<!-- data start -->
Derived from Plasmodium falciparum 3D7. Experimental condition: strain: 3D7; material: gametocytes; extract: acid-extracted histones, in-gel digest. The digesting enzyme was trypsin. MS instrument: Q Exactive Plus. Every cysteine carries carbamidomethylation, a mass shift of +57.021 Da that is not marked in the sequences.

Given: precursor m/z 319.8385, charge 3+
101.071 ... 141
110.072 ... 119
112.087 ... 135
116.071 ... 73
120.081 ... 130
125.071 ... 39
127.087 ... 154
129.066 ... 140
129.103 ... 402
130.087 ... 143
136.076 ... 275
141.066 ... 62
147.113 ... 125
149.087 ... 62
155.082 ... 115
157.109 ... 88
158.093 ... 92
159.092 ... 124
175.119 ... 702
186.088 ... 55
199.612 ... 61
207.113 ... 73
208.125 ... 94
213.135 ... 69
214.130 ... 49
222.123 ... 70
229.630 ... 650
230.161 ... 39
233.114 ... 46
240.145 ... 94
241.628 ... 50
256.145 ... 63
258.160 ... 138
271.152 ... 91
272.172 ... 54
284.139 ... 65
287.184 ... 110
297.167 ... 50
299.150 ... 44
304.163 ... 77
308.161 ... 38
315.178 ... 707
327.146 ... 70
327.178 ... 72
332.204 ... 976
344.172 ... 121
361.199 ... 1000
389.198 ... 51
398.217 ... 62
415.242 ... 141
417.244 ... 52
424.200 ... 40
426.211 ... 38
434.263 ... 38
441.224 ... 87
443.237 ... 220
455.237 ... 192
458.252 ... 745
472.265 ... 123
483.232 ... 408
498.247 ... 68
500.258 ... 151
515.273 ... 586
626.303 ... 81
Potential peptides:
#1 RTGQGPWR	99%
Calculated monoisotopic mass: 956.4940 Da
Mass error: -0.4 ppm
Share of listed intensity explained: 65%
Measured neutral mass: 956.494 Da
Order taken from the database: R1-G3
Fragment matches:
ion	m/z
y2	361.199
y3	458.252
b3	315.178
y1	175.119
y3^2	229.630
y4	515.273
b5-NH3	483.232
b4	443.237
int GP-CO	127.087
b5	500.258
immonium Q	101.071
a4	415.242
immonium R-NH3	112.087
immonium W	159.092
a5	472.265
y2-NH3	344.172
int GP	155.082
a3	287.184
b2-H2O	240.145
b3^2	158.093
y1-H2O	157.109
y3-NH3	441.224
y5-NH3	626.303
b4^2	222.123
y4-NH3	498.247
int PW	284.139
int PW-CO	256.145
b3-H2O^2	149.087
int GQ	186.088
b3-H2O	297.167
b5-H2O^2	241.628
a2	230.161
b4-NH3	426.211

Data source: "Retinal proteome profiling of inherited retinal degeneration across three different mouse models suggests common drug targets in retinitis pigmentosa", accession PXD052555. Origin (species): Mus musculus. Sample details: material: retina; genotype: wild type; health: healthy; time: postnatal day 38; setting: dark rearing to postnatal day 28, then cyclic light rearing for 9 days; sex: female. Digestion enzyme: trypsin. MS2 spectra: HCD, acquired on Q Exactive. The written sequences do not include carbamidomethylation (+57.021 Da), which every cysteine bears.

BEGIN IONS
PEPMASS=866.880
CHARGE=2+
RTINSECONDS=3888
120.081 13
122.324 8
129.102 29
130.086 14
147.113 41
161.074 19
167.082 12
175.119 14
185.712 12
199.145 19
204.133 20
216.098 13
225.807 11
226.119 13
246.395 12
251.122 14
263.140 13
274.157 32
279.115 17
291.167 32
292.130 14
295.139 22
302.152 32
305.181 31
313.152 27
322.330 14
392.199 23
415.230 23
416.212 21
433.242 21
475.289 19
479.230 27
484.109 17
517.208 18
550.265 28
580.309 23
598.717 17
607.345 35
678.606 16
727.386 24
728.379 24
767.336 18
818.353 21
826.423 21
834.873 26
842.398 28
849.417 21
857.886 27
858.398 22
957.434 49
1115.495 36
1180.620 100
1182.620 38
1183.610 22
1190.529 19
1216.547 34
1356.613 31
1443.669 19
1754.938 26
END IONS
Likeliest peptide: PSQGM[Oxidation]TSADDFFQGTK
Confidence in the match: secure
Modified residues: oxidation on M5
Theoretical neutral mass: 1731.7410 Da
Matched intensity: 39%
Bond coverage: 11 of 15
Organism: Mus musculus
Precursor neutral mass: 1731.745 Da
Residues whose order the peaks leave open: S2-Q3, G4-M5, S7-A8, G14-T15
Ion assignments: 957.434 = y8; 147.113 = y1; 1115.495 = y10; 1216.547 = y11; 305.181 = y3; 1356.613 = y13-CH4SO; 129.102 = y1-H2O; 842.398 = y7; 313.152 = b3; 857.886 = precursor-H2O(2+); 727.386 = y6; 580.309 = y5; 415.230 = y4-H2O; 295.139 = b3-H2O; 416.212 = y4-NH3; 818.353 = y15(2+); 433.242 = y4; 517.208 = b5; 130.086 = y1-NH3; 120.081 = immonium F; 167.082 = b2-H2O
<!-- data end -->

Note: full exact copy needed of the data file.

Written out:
Derived from Plasmodium falciparum 3D7. Experimental condition: strain: 3D7; material: gametocytes; extract: acid-extracted histones, in-gel digest. The digesting enzyme was trypsin. MS instrument: Q Exactive Plus. Every cysteine carries carbamidomethylation, a mass shift of +57.021 Da that is not marked in the sequences.

Given: precursor m/z 319.8385, charge 3+
101.071 ... 141
110.072 ... 119
112.087 ... 135
116.071 ... 73
120.081 ... 130
125.071 ... 39
127.087 ... 154
129.066 ... 140
129.103 ... 402
130.087 ... 143
136.076 ... 275
141.066 ... 62
147.113 ... 125
149.087 ... 62
155.082 ... 115
157.109 ... 88
158.093 ... 92
159.092 ... 124
175.119 ... 702
186.088 ... 55
199.612 ... 61
207.113 ... 73
208.125 ... 94
213.135 ... 69
214.130 ... 49
222.123 ... 70
229.630 ... 650
230.161 ... 39
233.114 ... 46
240.145 ... 94
241.628 ... 50
256.145 ... 63
258.160 ... 138
271.152 ... 91
272.172 ... 54
284.139 ... 65
287.184 ... 110
297.167 ... 50
299.150 ... 44
304.163 ... 77
308.161 ... 38
315.178 ... 707
327.146 ... 70
327.178 ... 72
332.204 ... 976
344.172 ... 121
361.199 ... 1000
389.198 ... 51
398.217 ... 62
415.242 ... 141
417.244 ... 52
424.200 ... 40
426.211 ... 38
434.263 ... 38
441.224 ... 87
443.237 ... 220
455.237 ... 192
458.252 ... 745
472.265 ... 123
483.232 ... 408
498.247 ... 68
500.258 ... 151
515.273 ... 586
626.303 ... 81
Potential peptides:
#1 RTGQGPWR	99%
Calculated monoisotopic mass: 956.4940 Da
Mass error: -0.4 ppm
Share of listed intensity explained: 65%
Measured neutral mass: 956.494 Da
Order taken from the database: R1-G3
Fragment matches:
ion	m/z
y2	361.199
y3	458.252
b3	315.178
y1	175.119
y3^2	229.630
y4	515.273
b5-NH3	483.232
b4	443.237
int GP-CO	127.087
b5	500.258
immonium Q	101.071
a4	415.242
immonium R-NH3	112.087
immonium W	159.092
a5	472.265
y2-NH3	344.172
int GP	155.082
a3	287.184
b2-H2O	240.145
b3^2	158.093
y1-H2O	157.109
y3-NH3	441.224
y5-NH3	626.303
b4^2	222.123
y4-NH3	498.247
int PW	284.139
int PW-CO	256.145
b3-H2O^2	149.087
int GQ	186.088
b3-H2O	297.167
b5-H2O^2	241.628
a2	230.161
b4-NH3	426.211

Data source: "Retinal proteome profiling of inherited retinal degeneration across three different mouse models suggests common drug targets in retinitis pigmentosa", accession PXD052555. Origin (species): Mus musculus. Sample details: material: retina; genotype: wild type; health: healthy; time: postnatal day 38; setting: dark rearing to postnatal day 28, then cyclic light rearing for 9 days; sex: female. Digestion enzyme: trypsin. MS2 spectra: HCD, acquired on Q Exactive. The written sequences do not include carbamidomethylation (+57.021 Da), which every cysteine bears.

BEGIN IONS
PEPMASS=866.880
CHARGE=2+
RTINSECONDS=3888
120.081 13
122.324 8
129.102 29
130.086 14
147.113 41
161.074 19
167.082 12
175.119 14
185.712 12
199.145 19
204.133 20
216.098 13
225.807 11
226.119 13
246.395 12
251.122 14
263.140 13
274.157 32
279.115 17
291.167 32
292.130 14
295.139 22
302.152 32
305.181 31
313.152 27
322.330 14
392.199 23
415.230 23
416.212 21
433.242 21
475.289 19
479.230 27
484.109 17
517.208 18
550.265 28
580.309 23
598.717 17
607.345 35
678.606 16
727.386 24
728.379 24
767.336 18
818.353 21
826.423 21
834.873 26
842.398 28
849.417 21
857.886 27
858.398 22
957.434 49
1115.495 36
1180.620 100
1182.620 38
1183.610 22
1190.529 19
1216.547 34
1356.613 31
1443.669 19
1754.938 26
END IONS
Likeliest peptide: PSQGM[Oxidation]TSADDFFQGTK
Confidence in the match: secure
Modified residues: oxidation on M5
Theoretical neutral mass: 1731.7410 Da
Matched intensity: 39%
Bond coverage: 11 of 15
Organism: Mus musculus
Precursor neutral mass: 1731.745 Da
Residues whose order the peaks leave open: S2-Q3, G4-M5, S7-A8, G14-T15
Ion assignments: 957.434 = y8; 147.113 = y1; 1115.495 = y10; 1216.547 = y11; 305.181 = y3; 1356.613 = y13-CH4SO; 129.102 = y1-H2O; 842.398 = y7; 313.152 = b3; 857.886 = precursor-H2O(2+); 727.386 = y6; 580.309 = y5; 415.230 = y4-H2O; 295.139 = b3-H2O; 416.212 = y4-NH3; 818.353 = y15(2+); 433.242 = y4; 517.208 = b5; 130.086 = y1-NH3; 120.081 = immonium F; 167.082 = b2-H2O